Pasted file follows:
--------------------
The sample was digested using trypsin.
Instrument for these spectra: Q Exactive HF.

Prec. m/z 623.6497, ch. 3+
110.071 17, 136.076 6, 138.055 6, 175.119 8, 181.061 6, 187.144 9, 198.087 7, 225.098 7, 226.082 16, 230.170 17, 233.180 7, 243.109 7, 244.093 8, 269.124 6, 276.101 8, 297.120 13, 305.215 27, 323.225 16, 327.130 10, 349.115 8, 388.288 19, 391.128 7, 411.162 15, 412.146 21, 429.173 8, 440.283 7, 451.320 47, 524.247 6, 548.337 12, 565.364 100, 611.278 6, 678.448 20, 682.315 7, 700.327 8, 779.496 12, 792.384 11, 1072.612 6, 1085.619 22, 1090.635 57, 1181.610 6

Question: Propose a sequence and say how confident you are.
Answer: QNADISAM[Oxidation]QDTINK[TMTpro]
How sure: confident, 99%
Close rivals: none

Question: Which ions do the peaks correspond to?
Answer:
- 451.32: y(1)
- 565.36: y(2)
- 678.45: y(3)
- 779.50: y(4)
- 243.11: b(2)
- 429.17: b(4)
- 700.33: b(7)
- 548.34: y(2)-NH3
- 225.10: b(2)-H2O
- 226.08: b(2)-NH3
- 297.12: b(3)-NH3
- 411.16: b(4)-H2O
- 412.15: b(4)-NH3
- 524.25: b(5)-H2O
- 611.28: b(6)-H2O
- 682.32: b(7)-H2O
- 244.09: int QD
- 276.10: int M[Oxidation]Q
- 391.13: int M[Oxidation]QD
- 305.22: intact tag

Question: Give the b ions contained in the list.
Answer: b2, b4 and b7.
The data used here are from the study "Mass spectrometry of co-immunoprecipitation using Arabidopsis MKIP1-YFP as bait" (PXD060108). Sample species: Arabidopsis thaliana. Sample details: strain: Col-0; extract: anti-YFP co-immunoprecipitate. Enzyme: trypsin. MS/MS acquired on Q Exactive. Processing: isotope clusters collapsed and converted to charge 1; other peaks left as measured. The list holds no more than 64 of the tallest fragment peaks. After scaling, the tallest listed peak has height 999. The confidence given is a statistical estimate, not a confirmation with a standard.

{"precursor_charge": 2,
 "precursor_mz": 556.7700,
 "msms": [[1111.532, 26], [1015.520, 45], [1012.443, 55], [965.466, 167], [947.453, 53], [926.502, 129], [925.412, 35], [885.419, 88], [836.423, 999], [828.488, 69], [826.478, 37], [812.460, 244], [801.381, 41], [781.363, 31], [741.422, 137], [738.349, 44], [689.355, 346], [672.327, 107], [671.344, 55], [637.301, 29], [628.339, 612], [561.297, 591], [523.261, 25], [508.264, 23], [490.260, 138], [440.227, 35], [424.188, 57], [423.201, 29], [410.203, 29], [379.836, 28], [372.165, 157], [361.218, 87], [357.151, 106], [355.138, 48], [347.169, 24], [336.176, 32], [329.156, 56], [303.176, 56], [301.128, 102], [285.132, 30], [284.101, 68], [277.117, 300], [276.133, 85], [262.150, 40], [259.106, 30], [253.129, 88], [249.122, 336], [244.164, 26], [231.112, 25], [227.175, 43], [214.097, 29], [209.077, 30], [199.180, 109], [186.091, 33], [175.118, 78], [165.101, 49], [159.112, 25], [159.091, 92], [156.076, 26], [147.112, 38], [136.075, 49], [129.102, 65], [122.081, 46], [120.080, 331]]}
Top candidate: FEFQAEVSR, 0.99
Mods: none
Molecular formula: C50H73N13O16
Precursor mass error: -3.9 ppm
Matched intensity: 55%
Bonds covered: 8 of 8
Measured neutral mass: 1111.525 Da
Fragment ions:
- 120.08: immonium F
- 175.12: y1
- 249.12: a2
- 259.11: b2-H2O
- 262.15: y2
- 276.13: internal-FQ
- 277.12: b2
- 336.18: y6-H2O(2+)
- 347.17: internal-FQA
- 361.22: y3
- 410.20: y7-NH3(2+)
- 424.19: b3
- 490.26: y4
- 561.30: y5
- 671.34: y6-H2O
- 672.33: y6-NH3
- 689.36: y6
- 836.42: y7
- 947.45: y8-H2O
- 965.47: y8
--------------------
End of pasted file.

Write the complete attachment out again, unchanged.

The sample was digested using trypsin.
Instrument for these spectra: Q Exactive HF.

Prec. m/z 623.6497, ch. 3+
110.071 17, 136.076 6, 138.055 6, 175.119 8, 181.061 6, 187.144 9, 198.087 7, 225.098 7, 226.082 16, 230.170 17, 233.180 7, 243.109 7, 244.093 8, 269.124 6, 276.101 8, 297.120 13, 305.215 27, 323.225 16, 327.130 10, 349.115 8, 388.288 19, 391.128 7, 411.162 15, 412.146 21, 429.173 8, 440.283 7, 451.320 47, 524.247 6, 548.337 12, 565.364 100, 611.278 6, 678.448 20, 682.315 7, 700.327 8, 779.496 12, 792.384 11, 1072.612 6, 1085.619 22, 1090.635 57, 1181.610 6

Question: Propose a sequence and say how confident you are.
Answer: QNADISAM[Oxidation]QDTINK[TMTpro]
How sure: confident, 99%
Close rivals: none

Question: Which ions do the peaks correspond to?
Answer:
- 451.32: y(1)
- 565.36: y(2)
- 678.45: y(3)
- 779.50: y(4)
- 243.11: b(2)
- 429.17: b(4)
- 700.33: b(7)
- 548.34: y(2)-NH3
- 225.10: b(2)-H2O
- 226.08: b(2)-NH3
- 297.12: b(3)-NH3
- 411.16: b(4)-H2O
- 412.15: b(4)-NH3
- 524.25: b(5)-H2O
- 611.28: b(6)-H2O
- 682.32: b(7)-H2O
- 244.09: int QD
- 276.10: int M[Oxidation]Q
- 391.13: int M[Oxidation]QD
- 305.22: intact tag

Question: Give the b ions contained in the list.
Answer: b2, b4 and b7.
The data used here are from the study "Mass spectrometry of co-immunoprecipitation using Arabidopsis MKIP1-YFP as bait" (PXD060108). Sample species: Arabidopsis thaliana. Sample details: strain: Col-0; extract: anti-YFP co-immunoprecipitate. Enzyme: trypsin. MS/MS acquired on Q Exactive. Processing: isotope clusters collapsed and converted to charge 1; other peaks left as measured. The list holds no more than 64 of the tallest fragment peaks. After scaling, the tallest listed peak has height 999. The confidence given is a statistical estimate, not a confirmation with a standard.

{"precursor_charge": 2,
 "precursor_mz": 556.7700,
 "msms": [[1111.532, 26], [1015.520, 45], [1012.443, 55], [965.466, 167], [947.453, 53], [926.502, 129], [925.412, 35], [885.419, 88], [836.423, 999], [828.488, 69], [826.478, 37], [812.460, 244], [801.381, 41], [781.363, 31], [741.422, 137], [738.349, 44], [689.355, 346], [672.327, 107], [671.344, 55], [637.301, 29], [628.339, 612], [561.297, 591], [523.261, 25], [508.264, 23], [490.260, 138], [440.227, 35], [424.188, 57], [423.201, 29], [410.203, 29], [379.836, 28], [372.165, 157], [361.218, 87], [357.151, 106], [355.138, 48], [347.169, 24], [336.176, 32], [329.156, 56], [303.176, 56], [301.128, 102], [285.132, 30], [284.101, 68], [277.117, 300], [276.133, 85], [262.150, 40], [259.106, 30], [253.129, 88], [249.122, 336], [244.164, 26], [231.112, 25], [227.175, 43], [214.097, 29], [209.077, 30], [199.180, 109], [186.091, 33], [175.118, 78], [165.101, 49], [159.112, 25], [159.091, 92], [156.076, 26], [147.112, 38], [136.075, 49], [129.102, 65], [122.081, 46], [120.080, 331]]}
Top candidate: FEFQAEVSR, 0.99
Mods: none
Molecular formula: C50H73N13O16
Precursor mass error: -3.9 ppm
Matched intensity: 55%
Bonds covered: 8 of 8
Measured neutral mass: 1111.525 Da
Fragment ions:
- 120.08: immonium F
- 175.12: y1
- 249.12: a2
- 259.11: b2-H2O
- 262.15: y2
- 276.13: internal-FQ
- 277.12: b2
- 336.18: y6-H2O(2+)
- 347.17: internal-FQA
- 361.22: y3
- 410.20: y7-NH3(2+)
- 424.19: b3
- 490.26: y4
- 561.30: y5
- 671.34: y6-H2O
- 672.33: y6-NH3
- 689.36: y6
- 836.42: y7
- 947.45: y8-H2O
- 965.47: y8